Sir Ken Robinson: Well, one of the big issues is exactly that in schools that we still think in education, that one of the most important things people have in common is how old they are. If I can say it, this is especially true in America. Some of you, the third graders are in every respect utterly different from fourth graders and from seventh graders. Well, I know seventh graders who would outperform people in the 12th grade according to what the task is. So, I think you’d see – in my ideal school, you would see much more inter-age learning, and not just across the conventional case of 12th grade. I would have more adults involved in education; I would have schools as adult learning centers.
The good news about all of this by the way is, it’s not a theory. You find schools like this all over the world, really good schools which are outperforming conventional schools in almost every way.
Susan Bratton: Are some of those schools things like Montessori and Waldorf, and some of the classic concept schools we have heard about or are they individual schools in unique pockets?
Sir Ken Robinson: Well, some are, some of the things I am talking about you’ll find in Waldorf and Montessori and Freinet [sp] schools certainly. There is a great program for example in Oklahoma and Arkansas called A+ schools, which is focused on whole school reform through integrating the curriculum much more and through a sustained process of professional development.
Multiple schemes where people are recognizing the need to think very differently about how people learn and what they have to learn. The problem, if I can just characterize it, is that most of our national systems of education, I don’t just mean in America, but worldwide. It’s worth remembering it, were invented pretty much in the 18th and 19th centuries to meet the needs of the industrial economy. In many ways, they’re based on the principal of industrialism.
Now, they are about a linear process of planning, it’s like a production line, it’s about conformity. It’s about educating people in batches. I’m always keen to say this that actually in some ways the industrial period got the balance better than we do now. If you look at the great moments in industrial development, it was a fusion of science and technology and design, much more so than it’s being encouraged in the current school system. Our school systems have become kind of impoverished as they have got older. So, I really plan to revitalize them.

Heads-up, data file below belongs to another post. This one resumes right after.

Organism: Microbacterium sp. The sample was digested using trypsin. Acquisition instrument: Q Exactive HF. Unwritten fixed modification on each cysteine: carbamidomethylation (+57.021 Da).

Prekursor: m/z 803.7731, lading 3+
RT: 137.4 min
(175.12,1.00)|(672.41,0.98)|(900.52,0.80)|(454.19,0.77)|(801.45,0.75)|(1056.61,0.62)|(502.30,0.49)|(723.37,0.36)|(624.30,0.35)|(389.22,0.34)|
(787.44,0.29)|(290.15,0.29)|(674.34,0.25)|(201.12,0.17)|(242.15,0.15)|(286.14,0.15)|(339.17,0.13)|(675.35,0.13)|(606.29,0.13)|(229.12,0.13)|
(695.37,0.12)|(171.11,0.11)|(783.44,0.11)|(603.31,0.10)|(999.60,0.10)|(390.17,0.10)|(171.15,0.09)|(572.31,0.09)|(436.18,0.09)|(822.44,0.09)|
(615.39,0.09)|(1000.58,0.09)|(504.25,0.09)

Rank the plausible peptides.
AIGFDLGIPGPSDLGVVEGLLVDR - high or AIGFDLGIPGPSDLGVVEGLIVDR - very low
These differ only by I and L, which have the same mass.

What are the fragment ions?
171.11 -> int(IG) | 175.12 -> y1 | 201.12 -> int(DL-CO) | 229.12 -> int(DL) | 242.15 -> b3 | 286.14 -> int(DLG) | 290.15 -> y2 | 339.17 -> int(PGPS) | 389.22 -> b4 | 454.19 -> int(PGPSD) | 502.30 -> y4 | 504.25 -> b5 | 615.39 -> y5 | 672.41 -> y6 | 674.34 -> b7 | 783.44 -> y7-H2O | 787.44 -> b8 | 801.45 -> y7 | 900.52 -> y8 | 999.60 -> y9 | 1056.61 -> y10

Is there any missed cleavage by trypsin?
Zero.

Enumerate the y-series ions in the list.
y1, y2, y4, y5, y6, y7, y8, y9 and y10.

Susan Bratton: So, I was thinking about, if that was the industrial revolution model, what is the model today? I was thinking about us being this globally interconnected knowledge economy. Is that what you think – I was kind of thinking about Alvin Toffler and the seventh wave and Future Shock and all those great predictions, he was so on it, it was beautiful work. I am thinking that, that’s kind of what informed what I consider our culture to be today. Am I on target, and what does the school look like now, if that’s true?
Sir Ken Robinson: Well, you are on target. I loved all of Alvin Toffler’s work in the 70’s and 80’s, his first great book was Future Shock. One of my great pleasures living in Los Angeles is, I have got to know and become a great friend of Alvin Toffler. He lives around the corner from me.
Susan Bratton: Nice, and he is on the speaker circuit too. I have always wanted an opportunity to hire him as a speaker, he is such a love, and his wife is Heidi, right, is that her name?
Sir Ken Robinson: Heidi, yes. They wrote most of their books together. In fact he wrote a new book recently called ‘Revolutionary Wealth’.
Susan Bratton: I haven’t read that.
Sir Ken Robinson: It’s a very good book. In fact I’ll put you in touch with him if you would like me to.
Susan Bratton: Beautiful, thank you.
Sir Ken Robinson: He is a great man. Yes, what it comes to is that, if you think of it. If anybody listening to this program has children of elementary school age, it’s worth thinking about this. The kids starting school this year will be retiring roundabout 2070. I don’t know anybody who has got the faintest idea of what the world will look like in 2010, let alone 2070. Now, when I was growing up as a kid in England in the 50’s and 60’s, the 1950’s not the 1850’s, there was a reasonable expectation of what your working life might be like. That’s why we had an education system that was shaped the way it was.